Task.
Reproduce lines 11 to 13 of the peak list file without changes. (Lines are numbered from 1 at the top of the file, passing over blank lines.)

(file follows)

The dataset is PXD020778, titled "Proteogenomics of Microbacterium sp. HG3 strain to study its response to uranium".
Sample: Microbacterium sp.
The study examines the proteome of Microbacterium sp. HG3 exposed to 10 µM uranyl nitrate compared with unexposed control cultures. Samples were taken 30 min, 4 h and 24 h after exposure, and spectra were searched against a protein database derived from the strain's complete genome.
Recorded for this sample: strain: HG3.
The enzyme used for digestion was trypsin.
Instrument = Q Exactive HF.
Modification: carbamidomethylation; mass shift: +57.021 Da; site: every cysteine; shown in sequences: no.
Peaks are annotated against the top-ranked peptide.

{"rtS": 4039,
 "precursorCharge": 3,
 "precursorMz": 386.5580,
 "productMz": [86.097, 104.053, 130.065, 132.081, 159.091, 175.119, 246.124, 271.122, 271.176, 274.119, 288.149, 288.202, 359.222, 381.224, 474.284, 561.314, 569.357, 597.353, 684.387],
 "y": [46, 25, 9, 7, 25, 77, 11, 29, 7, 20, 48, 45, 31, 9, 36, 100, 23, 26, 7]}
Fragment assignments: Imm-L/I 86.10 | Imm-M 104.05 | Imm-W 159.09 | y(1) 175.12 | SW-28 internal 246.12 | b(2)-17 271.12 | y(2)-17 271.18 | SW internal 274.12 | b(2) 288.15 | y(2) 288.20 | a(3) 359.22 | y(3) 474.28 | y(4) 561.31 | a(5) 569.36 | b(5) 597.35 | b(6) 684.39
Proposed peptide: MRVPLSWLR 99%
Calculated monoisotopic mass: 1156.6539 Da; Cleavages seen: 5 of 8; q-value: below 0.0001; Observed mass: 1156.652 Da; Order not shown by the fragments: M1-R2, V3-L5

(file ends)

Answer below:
 "precursorMz": 386.5580,
 "productMz": [86.097, 104.053, 130.065, 132.081, 159.091, 175.119, 246.124, 271.122, 271.176, 274.119, 288.149, 288.202, 359.222, 381.224, 474.284, 561.314, 569.357, 597.353, 684.387],
 "y": [46, 25, 9, 7, 25, 77, 11, 29, 7, 20, 48, 45, 31, 9, 36, 100, 23, 26, 7]}